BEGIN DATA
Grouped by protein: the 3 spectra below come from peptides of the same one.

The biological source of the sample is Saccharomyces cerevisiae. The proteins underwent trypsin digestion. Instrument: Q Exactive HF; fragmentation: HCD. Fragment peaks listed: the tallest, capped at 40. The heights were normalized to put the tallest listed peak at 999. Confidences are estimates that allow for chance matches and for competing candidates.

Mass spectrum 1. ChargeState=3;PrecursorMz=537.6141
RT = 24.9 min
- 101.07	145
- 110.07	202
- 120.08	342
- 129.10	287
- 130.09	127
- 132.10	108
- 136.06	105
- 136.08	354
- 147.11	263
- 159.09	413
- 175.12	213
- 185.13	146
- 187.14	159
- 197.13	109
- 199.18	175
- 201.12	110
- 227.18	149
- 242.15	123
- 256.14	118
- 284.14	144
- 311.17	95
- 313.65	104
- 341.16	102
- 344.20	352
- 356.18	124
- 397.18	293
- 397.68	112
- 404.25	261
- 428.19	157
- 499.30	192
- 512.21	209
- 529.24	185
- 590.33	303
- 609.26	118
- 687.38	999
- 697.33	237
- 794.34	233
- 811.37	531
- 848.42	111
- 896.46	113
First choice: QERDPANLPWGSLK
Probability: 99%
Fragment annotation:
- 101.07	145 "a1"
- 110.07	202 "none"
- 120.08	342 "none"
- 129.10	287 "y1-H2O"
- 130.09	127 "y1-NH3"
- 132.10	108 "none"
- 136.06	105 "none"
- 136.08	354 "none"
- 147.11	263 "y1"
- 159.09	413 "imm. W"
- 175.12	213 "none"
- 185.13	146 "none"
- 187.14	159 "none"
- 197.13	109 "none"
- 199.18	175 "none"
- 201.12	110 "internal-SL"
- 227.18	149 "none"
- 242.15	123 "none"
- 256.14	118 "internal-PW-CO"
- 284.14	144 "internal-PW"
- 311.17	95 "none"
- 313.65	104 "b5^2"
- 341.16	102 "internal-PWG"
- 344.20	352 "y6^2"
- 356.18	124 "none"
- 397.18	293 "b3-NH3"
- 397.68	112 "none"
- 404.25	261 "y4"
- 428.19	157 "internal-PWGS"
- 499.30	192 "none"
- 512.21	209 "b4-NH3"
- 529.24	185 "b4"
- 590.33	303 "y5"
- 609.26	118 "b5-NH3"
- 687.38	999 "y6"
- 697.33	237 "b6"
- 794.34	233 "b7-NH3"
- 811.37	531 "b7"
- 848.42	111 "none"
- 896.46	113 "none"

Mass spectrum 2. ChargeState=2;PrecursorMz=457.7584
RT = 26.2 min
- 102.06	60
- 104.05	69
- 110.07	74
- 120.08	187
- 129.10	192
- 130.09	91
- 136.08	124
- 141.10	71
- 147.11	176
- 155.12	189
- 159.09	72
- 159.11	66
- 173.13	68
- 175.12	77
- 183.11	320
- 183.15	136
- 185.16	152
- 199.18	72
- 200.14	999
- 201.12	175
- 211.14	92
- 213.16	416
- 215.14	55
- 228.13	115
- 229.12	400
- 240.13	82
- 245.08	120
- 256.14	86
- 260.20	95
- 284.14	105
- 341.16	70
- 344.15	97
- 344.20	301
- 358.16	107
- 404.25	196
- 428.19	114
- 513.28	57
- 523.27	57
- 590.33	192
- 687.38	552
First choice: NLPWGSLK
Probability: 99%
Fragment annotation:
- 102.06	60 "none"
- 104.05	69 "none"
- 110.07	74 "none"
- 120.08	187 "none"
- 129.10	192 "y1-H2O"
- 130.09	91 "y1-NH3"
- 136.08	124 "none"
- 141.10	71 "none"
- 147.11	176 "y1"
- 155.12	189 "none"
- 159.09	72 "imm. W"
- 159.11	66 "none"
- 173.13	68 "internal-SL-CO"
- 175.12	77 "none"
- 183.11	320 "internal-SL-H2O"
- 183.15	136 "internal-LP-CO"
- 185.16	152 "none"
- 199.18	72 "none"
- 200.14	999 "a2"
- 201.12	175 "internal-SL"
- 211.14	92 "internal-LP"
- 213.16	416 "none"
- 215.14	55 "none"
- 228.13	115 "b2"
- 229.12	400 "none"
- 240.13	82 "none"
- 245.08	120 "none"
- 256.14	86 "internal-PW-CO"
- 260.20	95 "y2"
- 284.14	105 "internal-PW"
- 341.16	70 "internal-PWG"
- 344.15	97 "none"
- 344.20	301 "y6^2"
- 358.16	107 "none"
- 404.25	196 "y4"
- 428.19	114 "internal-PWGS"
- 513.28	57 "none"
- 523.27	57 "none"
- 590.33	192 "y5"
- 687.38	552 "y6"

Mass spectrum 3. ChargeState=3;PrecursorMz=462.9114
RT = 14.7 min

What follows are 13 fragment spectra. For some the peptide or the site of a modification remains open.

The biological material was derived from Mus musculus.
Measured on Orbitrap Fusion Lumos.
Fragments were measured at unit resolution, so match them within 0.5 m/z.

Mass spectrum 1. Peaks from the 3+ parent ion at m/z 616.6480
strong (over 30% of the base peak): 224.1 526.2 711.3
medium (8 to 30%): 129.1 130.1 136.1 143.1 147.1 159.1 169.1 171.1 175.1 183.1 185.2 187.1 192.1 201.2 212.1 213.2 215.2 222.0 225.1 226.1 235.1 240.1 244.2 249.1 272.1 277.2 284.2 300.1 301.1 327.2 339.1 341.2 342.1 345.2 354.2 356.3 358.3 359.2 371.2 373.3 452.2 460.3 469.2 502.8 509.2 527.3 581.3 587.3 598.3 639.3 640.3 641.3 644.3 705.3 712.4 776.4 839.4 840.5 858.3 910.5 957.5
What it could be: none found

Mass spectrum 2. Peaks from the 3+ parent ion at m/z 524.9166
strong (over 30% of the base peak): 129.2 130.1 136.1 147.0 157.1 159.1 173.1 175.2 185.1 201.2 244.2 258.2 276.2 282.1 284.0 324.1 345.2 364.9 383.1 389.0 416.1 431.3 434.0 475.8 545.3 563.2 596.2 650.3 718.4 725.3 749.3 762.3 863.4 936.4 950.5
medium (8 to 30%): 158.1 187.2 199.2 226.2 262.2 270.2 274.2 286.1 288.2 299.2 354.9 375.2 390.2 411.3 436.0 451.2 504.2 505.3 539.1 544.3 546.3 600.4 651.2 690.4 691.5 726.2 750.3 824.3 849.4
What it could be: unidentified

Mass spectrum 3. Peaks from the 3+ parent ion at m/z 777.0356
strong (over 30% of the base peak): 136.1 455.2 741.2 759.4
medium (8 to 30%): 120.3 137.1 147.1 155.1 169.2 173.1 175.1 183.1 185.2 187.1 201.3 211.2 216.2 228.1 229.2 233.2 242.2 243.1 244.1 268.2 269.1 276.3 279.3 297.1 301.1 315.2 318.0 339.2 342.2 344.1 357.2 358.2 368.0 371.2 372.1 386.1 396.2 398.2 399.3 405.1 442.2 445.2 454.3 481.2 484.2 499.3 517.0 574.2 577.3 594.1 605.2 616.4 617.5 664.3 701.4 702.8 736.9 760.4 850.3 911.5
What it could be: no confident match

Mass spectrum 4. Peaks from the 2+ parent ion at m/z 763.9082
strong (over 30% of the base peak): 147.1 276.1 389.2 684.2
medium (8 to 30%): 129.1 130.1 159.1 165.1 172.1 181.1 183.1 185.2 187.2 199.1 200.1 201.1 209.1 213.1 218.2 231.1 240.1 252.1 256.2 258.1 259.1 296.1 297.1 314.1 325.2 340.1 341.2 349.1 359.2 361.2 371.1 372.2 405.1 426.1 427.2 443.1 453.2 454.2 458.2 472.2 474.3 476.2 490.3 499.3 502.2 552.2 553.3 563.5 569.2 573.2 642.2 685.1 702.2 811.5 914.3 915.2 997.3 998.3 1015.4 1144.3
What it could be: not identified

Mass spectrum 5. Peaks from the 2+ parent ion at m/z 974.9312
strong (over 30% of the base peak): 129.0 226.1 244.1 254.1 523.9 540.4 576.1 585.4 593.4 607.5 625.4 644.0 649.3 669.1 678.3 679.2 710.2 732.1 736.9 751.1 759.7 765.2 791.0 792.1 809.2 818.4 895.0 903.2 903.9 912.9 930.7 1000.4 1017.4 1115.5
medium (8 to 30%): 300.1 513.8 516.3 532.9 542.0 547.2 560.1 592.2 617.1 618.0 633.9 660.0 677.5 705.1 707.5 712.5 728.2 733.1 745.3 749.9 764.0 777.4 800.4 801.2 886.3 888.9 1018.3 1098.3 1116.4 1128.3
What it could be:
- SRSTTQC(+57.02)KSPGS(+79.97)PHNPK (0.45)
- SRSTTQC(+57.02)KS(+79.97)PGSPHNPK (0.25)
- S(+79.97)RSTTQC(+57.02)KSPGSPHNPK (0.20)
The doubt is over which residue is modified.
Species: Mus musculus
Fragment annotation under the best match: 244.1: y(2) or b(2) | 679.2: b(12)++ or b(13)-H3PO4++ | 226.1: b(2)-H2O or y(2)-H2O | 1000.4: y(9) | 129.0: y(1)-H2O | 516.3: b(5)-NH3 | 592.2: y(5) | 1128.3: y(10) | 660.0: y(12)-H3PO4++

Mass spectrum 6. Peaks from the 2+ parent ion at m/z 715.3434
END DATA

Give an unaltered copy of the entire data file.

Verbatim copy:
Grouped by protein: the 3 spectra below come from peptides of the same one.

The biological source of the sample is Saccharomyces cerevisiae. The proteins underwent trypsin digestion. Instrument: Q Exactive HF; fragmentation: HCD. Fragment peaks listed: the tallest, capped at 40. The heights were normalized to put the tallest listed peak at 999. Confidences are estimates that allow for chance matches and for competing candidates.

Mass spectrum 1. ChargeState=3;PrecursorMz=537.6141
RT = 24.9 min
- 101.07	145
- 110.07	202
- 120.08	342
- 129.10	287
- 130.09	127
- 132.10	108
- 136.06	105
- 136.08	354
- 147.11	263
- 159.09	413
- 175.12	213
- 185.13	146
- 187.14	159
- 197.13	109
- 199.18	175
- 201.12	110
- 227.18	149
- 242.15	123
- 256.14	118
- 284.14	144
- 311.17	95
- 313.65	104
- 341.16	102
- 344.20	352
- 356.18	124
- 397.18	293
- 397.68	112
- 404.25	261
- 428.19	157
- 499.30	192
- 512.21	209
- 529.24	185
- 590.33	303
- 609.26	118
- 687.38	999
- 697.33	237
- 794.34	233
- 811.37	531
- 848.42	111
- 896.46	113
First choice: QERDPANLPWGSLK
Probability: 99%
Fragment annotation:
- 101.07	145 "a1"
- 110.07	202 "none"
- 120.08	342 "none"
- 129.10	287 "y1-H2O"
- 130.09	127 "y1-NH3"
- 132.10	108 "none"
- 136.06	105 "none"
- 136.08	354 "none"
- 147.11	263 "y1"
- 159.09	413 "imm. W"
- 175.12	213 "none"
- 185.13	146 "none"
- 187.14	159 "none"
- 197.13	109 "none"
- 199.18	175 "none"
- 201.12	110 "internal-SL"
- 227.18	149 "none"
- 242.15	123 "none"
- 256.14	118 "internal-PW-CO"
- 284.14	144 "internal-PW"
- 311.17	95 "none"
- 313.65	104 "b5^2"
- 341.16	102 "internal-PWG"
- 344.20	352 "y6^2"
- 356.18	124 "none"
- 397.18	293 "b3-NH3"
- 397.68	112 "none"
- 404.25	261 "y4"
- 428.19	157 "internal-PWGS"
- 499.30	192 "none"
- 512.21	209 "b4-NH3"
- 529.24	185 "b4"
- 590.33	303 "y5"
- 609.26	118 "b5-NH3"
- 687.38	999 "y6"
- 697.33	237 "b6"
- 794.34	233 "b7-NH3"
- 811.37	531 "b7"
- 848.42	111 "none"
- 896.46	113 "none"

Mass spectrum 2. ChargeState=2;PrecursorMz=457.7584
RT = 26.2 min
- 102.06	60
- 104.05	69
- 110.07	74
- 120.08	187
- 129.10	192
- 130.09	91
- 136.08	124
- 141.10	71
- 147.11	176
- 155.12	189
- 159.09	72
- 159.11	66
- 173.13	68
- 175.12	77
- 183.11	320
- 183.15	136
- 185.16	152
- 199.18	72
- 200.14	999
- 201.12	175
- 211.14	92
- 213.16	416
- 215.14	55
- 228.13	115
- 229.12	400
- 240.13	82
- 245.08	120
- 256.14	86
- 260.20	95
- 284.14	105
- 341.16	70
- 344.15	97
- 344.20	301
- 358.16	107
- 404.25	196
- 428.19	114
- 513.28	57
- 523.27	57
- 590.33	192
- 687.38	552
First choice: NLPWGSLK
Probability: 99%
Fragment annotation:
- 102.06	60 "none"
- 104.05	69 "none"
- 110.07	74 "none"
- 120.08	187 "none"
- 129.10	192 "y1-H2O"
- 130.09	91 "y1-NH3"
- 136.08	124 "none"
- 141.10	71 "none"
- 147.11	176 "y1"
- 155.12	189 "none"
- 159.09	72 "imm. W"
- 159.11	66 "none"
- 173.13	68 "internal-SL-CO"
- 175.12	77 "none"
- 183.11	320 "internal-SL-H2O"
- 183.15	136 "internal-LP-CO"
- 185.16	152 "none"
- 199.18	72 "none"
- 200.14	999 "a2"
- 201.12	175 "internal-SL"
- 211.14	92 "internal-LP"
- 213.16	416 "none"
- 215.14	55 "none"
- 228.13	115 "b2"
- 229.12	400 "none"
- 240.13	82 "none"
- 245.08	120 "none"
- 256.14	86 "internal-PW-CO"
- 260.20	95 "y2"
- 284.14	105 "internal-PW"
- 341.16	70 "internal-PWG"
- 344.15	97 "none"
- 344.20	301 "y6^2"
- 358.16	107 "none"
- 404.25	196 "y4"
- 428.19	114 "internal-PWGS"
- 513.28	57 "none"
- 523.27	57 "none"
- 590.33	192 "y5"
- 687.38	552 "y6"

Mass spectrum 3. ChargeState=3;PrecursorMz=462.9114
RT = 14.7 min

What follows are 13 fragment spectra. For some the peptide or the site of a modification remains open.

The biological material was derived from Mus musculus.
Measured on Orbitrap Fusion Lumos.
Fragments were measured at unit resolution, so match them within 0.5 m/z.

Mass spectrum 1. Peaks from the 3+ parent ion at m/z 616.6480
strong (over 30% of the base peak): 224.1 526.2 711.3
medium (8 to 30%): 129.1 130.1 136.1 143.1 147.1 159.1 169.1 171.1 175.1 183.1 185.2 187.1 192.1 201.2 212.1 213.2 215.2 222.0 225.1 226.1 235.1 240.1 244.2 249.1 272.1 277.2 284.2 300.1 301.1 327.2 339.1 341.2 342.1 345.2 354.2 356.3 358.3 359.2 371.2 373.3 452.2 460.3 469.2 502.8 509.2 527.3 581.3 587.3 598.3 639.3 640.3 641.3 644.3 705.3 712.4 776.4 839.4 840.5 858.3 910.5 957.5
What it could be: none found

Mass spectrum 2. Peaks from the 3+ parent ion at m/z 524.9166
strong (over 30% of the base peak): 129.2 130.1 136.1 147.0 157.1 159.1 173.1 175.2 185.1 201.2 244.2 258.2 276.2 282.1 284.0 324.1 345.2 364.9 383.1 389.0 416.1 431.3 434.0 475.8 545.3 563.2 596.2 650.3 718.4 725.3 749.3 762.3 863.4 936.4 950.5
medium (8 to 30%): 158.1 187.2 199.2 226.2 262.2 270.2 274.2 286.1 288.2 299.2 354.9 375.2 390.2 411.3 436.0 451.2 504.2 505.3 539.1 544.3 546.3 600.4 651.2 690.4 691.5 726.2 750.3 824.3 849.4
What it could be: unidentified

Mass spectrum 3. Peaks from the 3+ parent ion at m/z 777.0356
strong (over 30% of the base peak): 136.1 455.2 741.2 759.4
medium (8 to 30%): 120.3 137.1 147.1 155.1 169.2 173.1 175.1 183.1 185.2 187.1 201.3 211.2 216.2 228.1 229.2 233.2 242.2 243.1 244.1 268.2 269.1 276.3 279.3 297.1 301.1 315.2 318.0 339.2 342.2 344.1 357.2 358.2 368.0 371.2 372.1 386.1 396.2 398.2 399.3 405.1 442.2 445.2 454.3 481.2 484.2 499.3 517.0 574.2 577.3 594.1 605.2 616.4 617.5 664.3 701.4 702.8 736.9 760.4 850.3 911.5
What it could be: no confident match

Mass spectrum 4. Peaks from the 2+ parent ion at m/z 763.9082
strong (over 30% of the base peak): 147.1 276.1 389.2 684.2
medium (8 to 30%): 129.1 130.1 159.1 165.1 172.1 181.1 183.1 185.2 187.2 199.1 200.1 201.1 209.1 213.1 218.2 231.1 240.1 252.1 256.2 258.1 259.1 296.1 297.1 314.1 325.2 340.1 341.2 349.1 359.2 361.2 371.1 372.2 405.1 426.1 427.2 443.1 453.2 454.2 458.2 472.2 474.3 476.2 490.3 499.3 502.2 552.2 553.3 563.5 569.2 573.2 642.2 685.1 702.2 811.5 914.3 915.2 997.3 998.3 1015.4 1144.3
What it could be: not identified

Mass spectrum 5. Peaks from the 2+ parent ion at m/z 974.9312
strong (over 30% of the base peak): 129.0 226.1 244.1 254.1 523.9 540.4 576.1 585.4 593.4 607.5 625.4 644.0 649.3 669.1 678.3 679.2 710.2 732.1 736.9 751.1 759.7 765.2 791.0 792.1 809.2 818.4 895.0 903.2 903.9 912.9 930.7 1000.4 1017.4 1115.5
medium (8 to 30%): 300.1 513.8 516.3 532.9 542.0 547.2 560.1 592.2 617.1 618.0 633.9 660.0 677.5 705.1 707.5 712.5 728.2 733.1 745.3 749.9 764.0 777.4 800.4 801.2 886.3 888.9 1018.3 1098.3 1116.4 1128.3
What it could be:
- SRSTTQC(+57.02)KSPGS(+79.97)PHNPK (0.45)
- SRSTTQC(+57.02)KS(+79.97)PGSPHNPK (0.25)
- S(+79.97)RSTTQC(+57.02)KSPGSPHNPK (0.20)
The doubt is over which residue is modified.
Species: Mus musculus
Fragment annotation under the best match: 244.1: y(2) or b(2) | 679.2: b(12)++ or b(13)-H3PO4++ | 226.1: b(2)-H2O or y(2)-H2O | 1000.4: y(9) | 129.0: y(1)-H2O | 516.3: b(5)-NH3 | 592.2: y(5) | 1128.3: y(10) | 660.0: y(12)-H3PO4++

Mass spectrum 6. Peaks from the 2+ parent ion at m/z 715.3434